These Statistics On Gen Z & Activism Will Make You Wish You Did More As A Teen

by Margaux MacColl

From the Sunrise Movement to March For Our Lives, Generation Z has grilled their lawmakers on climate change, successfully advocated for gun control legislation, and impressed the world with how deftly they use social media to amplify their message. And a recent study from Irregular Labs, a Gen Z-led think tank, underscores just how central political and social activism is to how Gen Z views itself both here in the United States and around the world.

“The fights that we're fighting now — whether they be for gender equity, trans rights, immigration rights, just human rights in general —most of these fights are not new,” Sage Grace Dolan-Sandrino, an 18-year-old LGBTQ activist, tells Bustle. “But now our fights ... are made possible in ways that were not possible before.”

The Irregular Labs survey, which was was conducted "in 7 countries, including the United States, United Kingdom/Germany, India, China, Brazil, and South Africa, among nationally representative samples of 300 girl and GSM [gender and sexual minority] Gen Zs in each country," found that 75% of respondents said being politically or socially engaged is very important to their identity. In addition, 63% said they primarily informed themselves about social and political issues through social media channels.

As intensely political and technologically savvy as the study paints Gen Z, it also suggests this is a generation striving to do more. It found that signing petitions and participating in a movement on social media are the actions Gen Zers have taken the most to be politically or socially engaged; fewer respondents had donated money to a political, social justice, or humanitarian cause, participated in a protest, or volunteered with an organization. When asked about the obstacles keeping them from participating in political or social justice causes, 55% said not knowing who to contact or what groups to support tripped them up. So it's clear that members of Gen Z are eager to get involved beyond liking and retweeting — they just need to know how.

Gen Zers who've already made waves in political circles offer a road map for their peers to get more involved in activism. Dolan-Sandrino and Sarah Chadwick, a co-founder of March For Our Lives, agree that social media defines their generation. They say Gen Z finds community, voices their opinion, and organizes protests particularly through Twitter and Instagram.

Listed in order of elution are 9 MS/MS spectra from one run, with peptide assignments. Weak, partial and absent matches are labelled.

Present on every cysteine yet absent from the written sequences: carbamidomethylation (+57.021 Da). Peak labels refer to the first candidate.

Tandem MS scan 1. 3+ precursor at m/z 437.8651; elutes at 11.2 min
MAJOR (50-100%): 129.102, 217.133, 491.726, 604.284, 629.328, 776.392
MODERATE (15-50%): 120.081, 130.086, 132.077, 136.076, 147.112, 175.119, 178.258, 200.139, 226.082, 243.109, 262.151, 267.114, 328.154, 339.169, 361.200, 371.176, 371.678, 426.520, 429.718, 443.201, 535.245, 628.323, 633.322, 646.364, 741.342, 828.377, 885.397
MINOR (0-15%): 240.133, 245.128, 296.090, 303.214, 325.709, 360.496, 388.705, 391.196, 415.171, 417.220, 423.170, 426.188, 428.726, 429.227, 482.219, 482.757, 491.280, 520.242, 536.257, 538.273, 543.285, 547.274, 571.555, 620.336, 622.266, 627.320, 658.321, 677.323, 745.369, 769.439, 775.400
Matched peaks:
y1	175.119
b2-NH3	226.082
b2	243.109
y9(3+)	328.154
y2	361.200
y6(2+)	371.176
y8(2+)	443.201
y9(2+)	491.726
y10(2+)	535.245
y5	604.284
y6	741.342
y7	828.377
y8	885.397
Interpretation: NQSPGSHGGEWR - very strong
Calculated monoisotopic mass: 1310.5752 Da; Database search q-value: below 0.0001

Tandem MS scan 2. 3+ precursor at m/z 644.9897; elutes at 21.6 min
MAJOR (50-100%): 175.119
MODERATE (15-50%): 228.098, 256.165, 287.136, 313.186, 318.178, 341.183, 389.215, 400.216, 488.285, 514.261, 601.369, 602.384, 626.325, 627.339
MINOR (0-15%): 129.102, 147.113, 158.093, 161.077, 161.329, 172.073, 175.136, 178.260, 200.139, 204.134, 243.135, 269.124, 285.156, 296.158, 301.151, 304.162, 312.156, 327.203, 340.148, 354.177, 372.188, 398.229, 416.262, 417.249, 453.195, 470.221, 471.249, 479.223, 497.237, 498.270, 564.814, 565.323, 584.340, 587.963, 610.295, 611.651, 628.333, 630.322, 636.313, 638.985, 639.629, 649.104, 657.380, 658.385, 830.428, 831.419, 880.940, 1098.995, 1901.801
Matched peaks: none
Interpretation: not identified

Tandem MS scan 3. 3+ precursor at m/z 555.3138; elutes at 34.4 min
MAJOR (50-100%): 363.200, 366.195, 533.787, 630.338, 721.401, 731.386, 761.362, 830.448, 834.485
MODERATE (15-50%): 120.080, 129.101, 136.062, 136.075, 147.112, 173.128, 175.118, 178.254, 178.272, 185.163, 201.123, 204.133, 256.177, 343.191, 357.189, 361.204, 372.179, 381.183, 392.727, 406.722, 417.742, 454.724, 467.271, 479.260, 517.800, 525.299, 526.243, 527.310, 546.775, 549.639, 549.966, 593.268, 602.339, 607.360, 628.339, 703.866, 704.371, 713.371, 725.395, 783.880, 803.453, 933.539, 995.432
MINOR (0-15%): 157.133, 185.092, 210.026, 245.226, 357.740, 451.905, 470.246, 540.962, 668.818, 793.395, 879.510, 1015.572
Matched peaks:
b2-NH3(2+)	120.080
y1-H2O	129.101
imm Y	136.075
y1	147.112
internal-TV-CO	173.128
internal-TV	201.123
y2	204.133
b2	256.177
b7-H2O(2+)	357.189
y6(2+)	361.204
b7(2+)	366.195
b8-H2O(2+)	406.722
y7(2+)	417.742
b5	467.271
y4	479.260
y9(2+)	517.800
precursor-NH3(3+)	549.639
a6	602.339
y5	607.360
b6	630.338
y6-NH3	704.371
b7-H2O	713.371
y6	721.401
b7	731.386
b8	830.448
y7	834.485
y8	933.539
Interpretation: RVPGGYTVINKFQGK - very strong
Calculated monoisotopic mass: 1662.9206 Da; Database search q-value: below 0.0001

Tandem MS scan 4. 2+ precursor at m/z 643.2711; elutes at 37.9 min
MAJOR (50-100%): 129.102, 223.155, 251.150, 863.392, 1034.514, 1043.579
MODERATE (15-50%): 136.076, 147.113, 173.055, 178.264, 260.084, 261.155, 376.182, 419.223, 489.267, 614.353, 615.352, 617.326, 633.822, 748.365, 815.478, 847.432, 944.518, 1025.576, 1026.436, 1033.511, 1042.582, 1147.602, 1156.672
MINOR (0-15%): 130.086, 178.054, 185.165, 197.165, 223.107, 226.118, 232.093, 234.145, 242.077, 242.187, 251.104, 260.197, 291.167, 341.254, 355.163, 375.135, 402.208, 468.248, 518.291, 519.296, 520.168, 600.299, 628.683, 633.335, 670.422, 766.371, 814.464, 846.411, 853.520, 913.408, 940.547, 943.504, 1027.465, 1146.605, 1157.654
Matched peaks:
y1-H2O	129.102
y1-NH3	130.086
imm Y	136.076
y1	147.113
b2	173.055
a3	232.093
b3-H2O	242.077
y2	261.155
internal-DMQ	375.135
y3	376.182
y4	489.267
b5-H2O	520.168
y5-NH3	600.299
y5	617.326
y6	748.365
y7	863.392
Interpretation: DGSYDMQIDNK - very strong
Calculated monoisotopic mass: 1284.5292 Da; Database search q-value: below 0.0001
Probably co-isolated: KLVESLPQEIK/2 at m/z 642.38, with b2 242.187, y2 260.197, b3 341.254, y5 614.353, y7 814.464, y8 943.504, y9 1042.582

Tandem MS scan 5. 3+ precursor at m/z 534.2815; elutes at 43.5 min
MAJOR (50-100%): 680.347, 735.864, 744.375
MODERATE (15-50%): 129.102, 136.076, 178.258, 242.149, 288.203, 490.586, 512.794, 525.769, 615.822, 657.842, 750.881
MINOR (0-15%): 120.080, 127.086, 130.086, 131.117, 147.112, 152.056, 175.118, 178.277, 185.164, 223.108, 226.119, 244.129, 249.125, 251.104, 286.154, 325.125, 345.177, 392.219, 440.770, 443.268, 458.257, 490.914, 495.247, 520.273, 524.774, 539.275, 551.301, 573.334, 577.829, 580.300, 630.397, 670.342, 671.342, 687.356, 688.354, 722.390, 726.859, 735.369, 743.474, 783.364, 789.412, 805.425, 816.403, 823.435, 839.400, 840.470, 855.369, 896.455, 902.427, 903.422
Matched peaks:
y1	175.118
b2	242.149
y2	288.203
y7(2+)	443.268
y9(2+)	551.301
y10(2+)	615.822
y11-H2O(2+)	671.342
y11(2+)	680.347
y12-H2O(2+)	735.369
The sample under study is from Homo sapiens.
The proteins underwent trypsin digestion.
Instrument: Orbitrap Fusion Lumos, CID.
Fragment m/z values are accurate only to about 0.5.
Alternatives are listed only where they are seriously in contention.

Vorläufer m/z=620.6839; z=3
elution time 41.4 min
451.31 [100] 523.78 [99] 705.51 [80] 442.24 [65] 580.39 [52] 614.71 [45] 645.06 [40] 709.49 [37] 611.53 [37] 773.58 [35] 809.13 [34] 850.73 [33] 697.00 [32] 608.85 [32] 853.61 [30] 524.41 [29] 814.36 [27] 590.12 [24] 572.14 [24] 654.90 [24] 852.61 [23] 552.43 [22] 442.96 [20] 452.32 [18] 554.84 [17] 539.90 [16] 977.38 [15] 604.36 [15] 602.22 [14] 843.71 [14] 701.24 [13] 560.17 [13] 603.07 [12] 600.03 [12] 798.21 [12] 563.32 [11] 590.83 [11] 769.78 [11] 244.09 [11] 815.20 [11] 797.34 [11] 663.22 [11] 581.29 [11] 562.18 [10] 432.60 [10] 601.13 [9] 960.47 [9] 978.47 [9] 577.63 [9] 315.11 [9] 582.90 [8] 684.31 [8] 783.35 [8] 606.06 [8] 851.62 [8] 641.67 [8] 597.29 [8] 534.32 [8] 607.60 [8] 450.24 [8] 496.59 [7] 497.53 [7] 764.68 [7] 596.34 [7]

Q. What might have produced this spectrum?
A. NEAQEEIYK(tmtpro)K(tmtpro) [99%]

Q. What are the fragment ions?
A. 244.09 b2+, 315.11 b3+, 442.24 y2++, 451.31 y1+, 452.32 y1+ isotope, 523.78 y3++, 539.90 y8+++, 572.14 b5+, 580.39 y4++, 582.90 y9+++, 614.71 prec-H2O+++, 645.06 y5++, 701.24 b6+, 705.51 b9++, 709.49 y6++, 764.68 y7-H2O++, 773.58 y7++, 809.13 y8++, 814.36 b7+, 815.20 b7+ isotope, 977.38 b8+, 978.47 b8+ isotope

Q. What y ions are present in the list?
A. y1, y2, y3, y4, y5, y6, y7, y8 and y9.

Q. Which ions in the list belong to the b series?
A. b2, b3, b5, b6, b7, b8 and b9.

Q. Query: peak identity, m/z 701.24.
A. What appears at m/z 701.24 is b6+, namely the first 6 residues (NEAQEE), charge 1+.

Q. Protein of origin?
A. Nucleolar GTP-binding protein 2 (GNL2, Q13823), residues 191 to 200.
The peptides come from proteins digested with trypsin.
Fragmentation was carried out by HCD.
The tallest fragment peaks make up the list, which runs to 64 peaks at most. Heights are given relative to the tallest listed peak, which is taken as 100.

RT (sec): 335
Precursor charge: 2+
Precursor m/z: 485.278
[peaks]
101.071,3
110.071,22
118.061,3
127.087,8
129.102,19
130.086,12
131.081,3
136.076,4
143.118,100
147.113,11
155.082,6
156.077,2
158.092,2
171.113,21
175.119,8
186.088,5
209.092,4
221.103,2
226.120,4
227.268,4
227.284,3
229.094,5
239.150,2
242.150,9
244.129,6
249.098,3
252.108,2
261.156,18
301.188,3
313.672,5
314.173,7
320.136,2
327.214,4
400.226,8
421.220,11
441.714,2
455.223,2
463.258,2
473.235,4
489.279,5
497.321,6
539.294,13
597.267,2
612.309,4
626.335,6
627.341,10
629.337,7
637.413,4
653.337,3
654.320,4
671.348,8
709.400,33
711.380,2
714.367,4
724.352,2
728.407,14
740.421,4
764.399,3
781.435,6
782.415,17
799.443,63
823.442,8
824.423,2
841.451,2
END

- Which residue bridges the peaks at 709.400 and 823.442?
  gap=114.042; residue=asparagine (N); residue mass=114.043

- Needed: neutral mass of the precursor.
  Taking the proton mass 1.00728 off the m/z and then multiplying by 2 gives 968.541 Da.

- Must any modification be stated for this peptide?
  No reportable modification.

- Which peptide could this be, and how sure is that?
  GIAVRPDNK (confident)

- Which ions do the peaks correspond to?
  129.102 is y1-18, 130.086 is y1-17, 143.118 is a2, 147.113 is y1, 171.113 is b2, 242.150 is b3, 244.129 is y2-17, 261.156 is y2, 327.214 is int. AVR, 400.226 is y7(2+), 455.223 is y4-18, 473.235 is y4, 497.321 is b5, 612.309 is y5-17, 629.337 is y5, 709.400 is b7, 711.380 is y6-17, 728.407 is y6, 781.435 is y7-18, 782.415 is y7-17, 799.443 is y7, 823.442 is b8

“It's really important to remember that [social media] increases access,” Dolan-Sandrino says. “It allows people to become activists in ways that they couldn't before. So that could be, you know, creating digital art or running an online forum.”

Courtesy of Sage Grace Dolan-Sandrino

She adds that social media can be a particularly powerful way for people who feel at risk to organize around the causes they care about.

“For people in the queer community and specifically queer trans people of color, our safety is always at risk because of who we are, because of our identity," Dolan-Sandrino says. "So being able to separate our physical appearance and physical identity from our online and activist identity definitely does put another layer of safety."

There’s an ease to using social media that Dolan-Sandrino views as both a benefit to and a drag on activism. There’s a million ways to voice an opinion, and showing support for a cause can be as simple as a click. But that ease of getting involved brings with it the fear that social media doesn’t actually further social justice and political causes. Critics deride digital support as "clicktivism," arguing that it doesn’t translate into tangible change.

“If you're only an activist online, you're kind of deemed a lazy activist,” Chadwick tells Bustle. “But March For Our Lives had a huge following on social media. And that following also translated when the march took place. You saw everyone who was retweeting our tweets, they actually came out to the march.”

Courtesy of Sarah Chadwick

March For Our Lives, which drew an estimated crowd of more than 200,000, serves as evidence that Gen Z’s activism isn’t restricted to a screen — they’ll show up when it matters and prove critics wrong. But participating in a protest is just one of many ways to engage with a cause.

“Activism looks different for every single person, and you can be an activist in any way that works for you,” Dolan-Sandrino says.

Whether Gen Zers' talents are singing, dancing, graphic design, or writing essays, Dolan-Sandrino points out they can make a real difference by creating any work that is inclusive or advocates for a cause. For those who aren't so artistically inclined, she recommends looking up local organizations to donate or volunteer their time to, or else starting a club at their high school or college.

“It all just comes down to local activism,” Chadwick says. “It's all about in local communities, because that's where you can really make the most change.”

“I have nothing but excitement for what the world is going to look like,” Dolan-Sandrino says. “Young people today are putting up with less and less, yet at the same time creating room for more and more, which I think is the best combination.”